Around the galleries – Summer Preview

December 17, 2009 § Leave a comment

Published: The Age, A2, December 12, 2009.

Around the galleries Dan Rule

WHAT Ron Mueck
WHERE National Gallery of Victoria, 180 St Kilda Road, city, 8620 2222, ngv.vic.gov.au

Ron Mueck deals in the currency of the human form and condition – warts, flab, stubble and all. The Melbourne-born, internationally celebrated artist’s gigantically scaled, intensely realistic sculptures not only amplify the physicality of the human body, but the individuality of personal experience. Impish childhood portrayals offset plaintive, psychologically and emotionally loaded explorations of later life; evidence of interaction is swallowed by an omnipresent isolation. In what NGV have billed as the “largest and most comprehensive” survey of Mueck’s work to be held in Australia, the exhibition will comprise 12 sculptures, including four works created especially for the show. Adult $15 / Concession $12 / Children $7.50. January 22 to April 18.

WHAT Jenny Holzer
WHERE Australian Centre for Contemporary Art, 111 Sturt Street, Southbank, 9697 9999, accaonline.org.au

“Lack of charisma can be fatal”, “Private property created crime”, “Sloppy thinking gets worse over time” – New York artist Jenny Holzer’s famed Truisms have been ruffling many a feather on various city streets since the late 70s. Projected onto buildings, walls and cars, or printed on anything from stickers and posters to condom wrappers, her equally playful and provocative public text works have mined the political sphere as much as our collective reserves of (often hilarious) everyday aphorisms. Holzer moves inside the gallery with her new show at ACCA, which features a new, constantly moving poetry projection, a series of paintings of recently declassified US government memos and an LED screen installation. December 17 to February 28.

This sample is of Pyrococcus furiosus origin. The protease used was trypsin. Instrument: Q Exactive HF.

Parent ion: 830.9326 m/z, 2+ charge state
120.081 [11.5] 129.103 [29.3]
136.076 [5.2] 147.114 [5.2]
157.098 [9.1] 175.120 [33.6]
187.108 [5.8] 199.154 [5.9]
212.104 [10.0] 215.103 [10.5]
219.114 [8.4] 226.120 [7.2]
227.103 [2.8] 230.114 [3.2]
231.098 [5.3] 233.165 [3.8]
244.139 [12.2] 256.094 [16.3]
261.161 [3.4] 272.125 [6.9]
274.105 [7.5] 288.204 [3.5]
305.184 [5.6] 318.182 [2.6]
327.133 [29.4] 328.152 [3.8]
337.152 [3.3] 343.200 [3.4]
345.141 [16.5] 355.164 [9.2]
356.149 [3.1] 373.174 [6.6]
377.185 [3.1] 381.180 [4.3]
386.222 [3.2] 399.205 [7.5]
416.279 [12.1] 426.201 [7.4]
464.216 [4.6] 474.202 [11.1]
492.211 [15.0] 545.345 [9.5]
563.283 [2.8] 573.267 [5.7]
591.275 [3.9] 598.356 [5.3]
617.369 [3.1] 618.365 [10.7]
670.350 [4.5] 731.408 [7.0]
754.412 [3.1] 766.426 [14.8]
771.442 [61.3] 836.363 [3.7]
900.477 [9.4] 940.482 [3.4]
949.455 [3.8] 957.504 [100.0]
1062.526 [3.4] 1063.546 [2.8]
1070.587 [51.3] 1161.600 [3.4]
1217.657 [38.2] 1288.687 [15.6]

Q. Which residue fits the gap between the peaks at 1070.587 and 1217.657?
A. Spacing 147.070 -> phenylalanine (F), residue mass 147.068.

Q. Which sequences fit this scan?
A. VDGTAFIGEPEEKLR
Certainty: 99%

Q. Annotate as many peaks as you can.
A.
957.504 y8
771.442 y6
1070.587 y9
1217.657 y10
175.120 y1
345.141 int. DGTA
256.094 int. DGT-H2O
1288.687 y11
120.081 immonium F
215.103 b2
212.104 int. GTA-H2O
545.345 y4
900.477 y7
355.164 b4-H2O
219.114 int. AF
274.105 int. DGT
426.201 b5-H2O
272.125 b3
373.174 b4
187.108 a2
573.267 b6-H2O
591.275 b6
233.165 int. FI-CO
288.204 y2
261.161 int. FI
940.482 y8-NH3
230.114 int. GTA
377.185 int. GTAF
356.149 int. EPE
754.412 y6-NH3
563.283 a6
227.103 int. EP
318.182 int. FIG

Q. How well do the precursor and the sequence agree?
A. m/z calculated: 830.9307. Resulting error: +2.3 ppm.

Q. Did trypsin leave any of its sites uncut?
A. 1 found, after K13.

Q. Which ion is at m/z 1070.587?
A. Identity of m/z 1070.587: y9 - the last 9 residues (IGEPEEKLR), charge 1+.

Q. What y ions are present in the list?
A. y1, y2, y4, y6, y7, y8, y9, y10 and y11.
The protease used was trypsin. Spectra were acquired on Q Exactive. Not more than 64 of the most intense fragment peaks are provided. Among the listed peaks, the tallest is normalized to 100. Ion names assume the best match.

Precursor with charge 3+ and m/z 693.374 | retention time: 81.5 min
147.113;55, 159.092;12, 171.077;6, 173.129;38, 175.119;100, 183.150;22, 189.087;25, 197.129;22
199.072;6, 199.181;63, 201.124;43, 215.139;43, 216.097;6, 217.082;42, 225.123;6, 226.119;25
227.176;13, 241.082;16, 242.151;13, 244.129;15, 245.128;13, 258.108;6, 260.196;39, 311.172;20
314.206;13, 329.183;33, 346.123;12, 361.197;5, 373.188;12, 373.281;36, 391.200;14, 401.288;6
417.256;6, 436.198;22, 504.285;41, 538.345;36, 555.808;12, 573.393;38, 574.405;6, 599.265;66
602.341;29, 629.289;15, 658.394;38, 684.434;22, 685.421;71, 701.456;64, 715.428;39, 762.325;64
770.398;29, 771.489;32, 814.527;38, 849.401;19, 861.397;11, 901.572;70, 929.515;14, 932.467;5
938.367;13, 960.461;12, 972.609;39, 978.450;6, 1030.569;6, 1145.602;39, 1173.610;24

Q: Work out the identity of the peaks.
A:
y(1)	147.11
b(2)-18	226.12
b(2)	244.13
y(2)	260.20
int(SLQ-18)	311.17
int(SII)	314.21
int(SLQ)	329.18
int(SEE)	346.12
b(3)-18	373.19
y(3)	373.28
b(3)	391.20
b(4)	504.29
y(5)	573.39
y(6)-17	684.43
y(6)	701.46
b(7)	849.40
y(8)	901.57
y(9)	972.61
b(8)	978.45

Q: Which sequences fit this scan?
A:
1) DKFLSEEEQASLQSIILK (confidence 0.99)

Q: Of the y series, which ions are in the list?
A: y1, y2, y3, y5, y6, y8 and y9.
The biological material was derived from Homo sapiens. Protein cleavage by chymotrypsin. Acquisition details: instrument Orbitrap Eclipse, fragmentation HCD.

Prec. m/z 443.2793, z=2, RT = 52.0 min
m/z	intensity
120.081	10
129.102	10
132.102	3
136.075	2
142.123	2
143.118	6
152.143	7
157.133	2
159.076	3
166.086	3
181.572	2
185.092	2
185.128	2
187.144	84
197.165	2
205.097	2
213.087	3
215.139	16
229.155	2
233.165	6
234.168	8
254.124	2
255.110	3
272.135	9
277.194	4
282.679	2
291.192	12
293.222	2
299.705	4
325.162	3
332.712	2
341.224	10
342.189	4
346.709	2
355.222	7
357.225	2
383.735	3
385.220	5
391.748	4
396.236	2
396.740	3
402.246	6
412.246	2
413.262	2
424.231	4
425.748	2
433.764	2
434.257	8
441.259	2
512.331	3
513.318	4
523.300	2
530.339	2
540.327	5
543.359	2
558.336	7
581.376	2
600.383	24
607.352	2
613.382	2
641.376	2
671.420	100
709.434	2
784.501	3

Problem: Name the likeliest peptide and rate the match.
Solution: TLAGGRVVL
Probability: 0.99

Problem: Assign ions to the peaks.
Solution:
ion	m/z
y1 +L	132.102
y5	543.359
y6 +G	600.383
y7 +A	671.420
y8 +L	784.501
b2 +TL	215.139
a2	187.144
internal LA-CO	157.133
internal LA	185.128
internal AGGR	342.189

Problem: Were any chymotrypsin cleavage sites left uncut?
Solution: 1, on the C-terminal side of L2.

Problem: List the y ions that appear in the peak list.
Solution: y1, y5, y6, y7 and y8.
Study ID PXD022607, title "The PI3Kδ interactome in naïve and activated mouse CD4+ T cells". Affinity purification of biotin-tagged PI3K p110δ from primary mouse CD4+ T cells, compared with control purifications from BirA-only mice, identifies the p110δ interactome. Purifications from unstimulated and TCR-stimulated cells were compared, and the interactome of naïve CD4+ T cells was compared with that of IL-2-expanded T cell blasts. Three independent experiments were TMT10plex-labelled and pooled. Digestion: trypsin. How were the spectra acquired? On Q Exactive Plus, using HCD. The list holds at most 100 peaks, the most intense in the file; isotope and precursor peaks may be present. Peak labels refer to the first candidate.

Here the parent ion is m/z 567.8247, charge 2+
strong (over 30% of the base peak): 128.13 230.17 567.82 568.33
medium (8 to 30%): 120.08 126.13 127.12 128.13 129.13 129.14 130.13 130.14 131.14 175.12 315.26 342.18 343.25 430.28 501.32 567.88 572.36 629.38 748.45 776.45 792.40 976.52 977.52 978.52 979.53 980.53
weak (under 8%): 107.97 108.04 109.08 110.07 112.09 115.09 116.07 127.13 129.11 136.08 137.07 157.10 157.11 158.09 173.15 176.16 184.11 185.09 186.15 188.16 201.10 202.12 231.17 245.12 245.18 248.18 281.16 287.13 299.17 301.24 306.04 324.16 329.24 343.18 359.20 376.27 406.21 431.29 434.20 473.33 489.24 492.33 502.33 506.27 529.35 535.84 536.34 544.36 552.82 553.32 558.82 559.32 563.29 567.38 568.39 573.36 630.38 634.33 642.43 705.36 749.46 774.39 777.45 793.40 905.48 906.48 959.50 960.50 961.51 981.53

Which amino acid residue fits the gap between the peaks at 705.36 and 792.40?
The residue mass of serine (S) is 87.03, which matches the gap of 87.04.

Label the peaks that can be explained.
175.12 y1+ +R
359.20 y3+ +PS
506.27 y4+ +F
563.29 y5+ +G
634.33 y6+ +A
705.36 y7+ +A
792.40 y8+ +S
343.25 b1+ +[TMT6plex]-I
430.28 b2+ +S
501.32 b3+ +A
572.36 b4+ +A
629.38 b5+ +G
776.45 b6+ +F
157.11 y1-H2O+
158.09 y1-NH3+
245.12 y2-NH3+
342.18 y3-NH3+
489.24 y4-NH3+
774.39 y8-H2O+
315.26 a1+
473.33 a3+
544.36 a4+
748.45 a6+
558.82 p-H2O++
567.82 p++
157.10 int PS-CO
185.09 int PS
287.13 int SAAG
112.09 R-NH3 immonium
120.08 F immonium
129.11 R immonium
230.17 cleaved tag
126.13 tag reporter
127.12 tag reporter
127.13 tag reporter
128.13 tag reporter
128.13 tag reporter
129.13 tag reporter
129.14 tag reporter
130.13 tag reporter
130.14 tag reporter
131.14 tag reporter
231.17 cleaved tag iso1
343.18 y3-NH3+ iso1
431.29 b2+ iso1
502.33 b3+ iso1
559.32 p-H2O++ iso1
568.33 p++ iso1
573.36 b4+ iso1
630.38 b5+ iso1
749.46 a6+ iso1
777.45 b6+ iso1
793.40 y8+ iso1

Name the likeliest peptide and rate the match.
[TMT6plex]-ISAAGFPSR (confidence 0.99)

WHAT Cubism & Australian Art
WHERE Heide Museum of Modern Art, 7 Templestowe Road, Bulleen, 9850 1500, heide.com.au

It’s hip to be square. Cubed? I’m not so sure. Well, the people at Heide think so and they’ve amassed what must be one the largest collections of Australian cubist art to ever be exhibited. Curated by Sue Cramer and Leslie Harding, the survey features upwards of 80 artists, from the adoption of early cubist principles by Grace Crowley and Anne Dangar in the 1920s, through to contemporary moving image works by artists such as John Dunkley-Smith and Daniel Crooks. Not to be missed. Adult $12 / Senior $10 / Concession $8. Until April 8.

WHAT GAYME
WHERE Counihan Gallery, 233 Sydney Road, Brunswick, 9389 8622, moreland.vic.gov.au

Curated by Edwina Bartlem and Ben McKeown as part of the Midsumma Festival, GAYME will feature the work of some of Australia’s most exciting queer and Indigenous artists. Drawing on the ‘queered craft’ of Troy-Anthony Baylis, the performative photo-media work of Dianne Jones, Gary Lee, Clinton Nain and several others, the exhibition will traverse painting, photography, textile, sculpture and video installation. January 22 to February 21.

WHAT Adam Cruickshank: Reverse Cargo
WHERE Craft Victoria, 31 Flinders Lane, city, 9650 7775, craftvic.asn.au